So identifying and conversing with robots via the phone is difficult enough. But when you’re encountering them in the text-only online spaces such as Twitter, Reddit, Facebook, or even email, the task becomes virtually impossible. While some bots are readily apparent (some accounts on many platforms fully admit that they are automated, and not operated by a real person), there are likely countless accounts that are dutifully operated by computer algorithms, a fact that is never revealed to the human users it interacts with. Twitter recently purged over one million “fake” accounts—so many in fact, that investors were seriously concerned about how much value that the company would lose.
Removing such bot accounts from the service is likely in Twitter’s best interest, despite the backlash that it received from many groups. Restricting the use of the platform to actual human users (as much as possible, at least) can serve to limit the spread of misinformation, and limits the overall influence that a single individual or organization is able to have. However, there is an interesting irony between Twitter’s crackdown on bot accounts and a recent interaction that I had with the Twitter support service.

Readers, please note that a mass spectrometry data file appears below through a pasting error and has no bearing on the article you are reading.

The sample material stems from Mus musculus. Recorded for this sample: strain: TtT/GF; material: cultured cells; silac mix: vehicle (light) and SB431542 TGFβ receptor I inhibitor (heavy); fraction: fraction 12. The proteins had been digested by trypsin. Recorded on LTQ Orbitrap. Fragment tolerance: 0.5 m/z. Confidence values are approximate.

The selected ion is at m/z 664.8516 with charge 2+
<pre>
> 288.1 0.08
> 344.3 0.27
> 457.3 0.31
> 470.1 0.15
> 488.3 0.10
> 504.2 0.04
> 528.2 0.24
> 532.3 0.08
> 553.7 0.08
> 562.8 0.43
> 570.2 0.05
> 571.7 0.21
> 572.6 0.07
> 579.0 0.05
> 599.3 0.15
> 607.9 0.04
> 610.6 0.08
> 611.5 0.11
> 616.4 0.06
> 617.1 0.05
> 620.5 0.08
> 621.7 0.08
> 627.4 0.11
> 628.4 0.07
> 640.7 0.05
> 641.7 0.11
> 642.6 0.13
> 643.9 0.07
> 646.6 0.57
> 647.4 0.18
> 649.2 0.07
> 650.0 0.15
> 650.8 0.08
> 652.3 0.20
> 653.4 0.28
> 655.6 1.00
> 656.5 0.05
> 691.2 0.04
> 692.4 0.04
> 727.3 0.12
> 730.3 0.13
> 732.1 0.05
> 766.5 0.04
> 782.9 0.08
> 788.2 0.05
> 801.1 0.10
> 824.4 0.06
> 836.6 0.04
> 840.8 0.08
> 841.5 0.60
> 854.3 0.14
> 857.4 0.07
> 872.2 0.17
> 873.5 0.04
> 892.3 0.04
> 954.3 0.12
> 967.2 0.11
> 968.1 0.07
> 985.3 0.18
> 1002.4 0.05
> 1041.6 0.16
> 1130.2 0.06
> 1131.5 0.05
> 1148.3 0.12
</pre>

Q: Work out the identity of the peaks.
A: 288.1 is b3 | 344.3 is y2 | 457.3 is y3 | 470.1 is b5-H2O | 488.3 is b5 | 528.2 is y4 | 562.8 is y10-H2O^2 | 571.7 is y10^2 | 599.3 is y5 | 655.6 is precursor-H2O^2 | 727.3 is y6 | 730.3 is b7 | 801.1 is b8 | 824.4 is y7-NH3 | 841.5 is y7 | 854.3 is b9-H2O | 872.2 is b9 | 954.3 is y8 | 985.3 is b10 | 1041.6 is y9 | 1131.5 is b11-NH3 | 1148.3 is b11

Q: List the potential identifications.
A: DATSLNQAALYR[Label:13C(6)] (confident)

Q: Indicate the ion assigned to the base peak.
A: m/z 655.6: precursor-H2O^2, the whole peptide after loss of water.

I recently purchased two Yubikey USB security keys from Yubico in an effort to start to strengthen my online security measures. Two-factor authentication helps protect online accounts by adding an additional layer of security. However, SMS-based verification methods are still somewhat vulnerable due to SIM-spoofing hacking techniques, so physical authentication methods are generally considered more secure.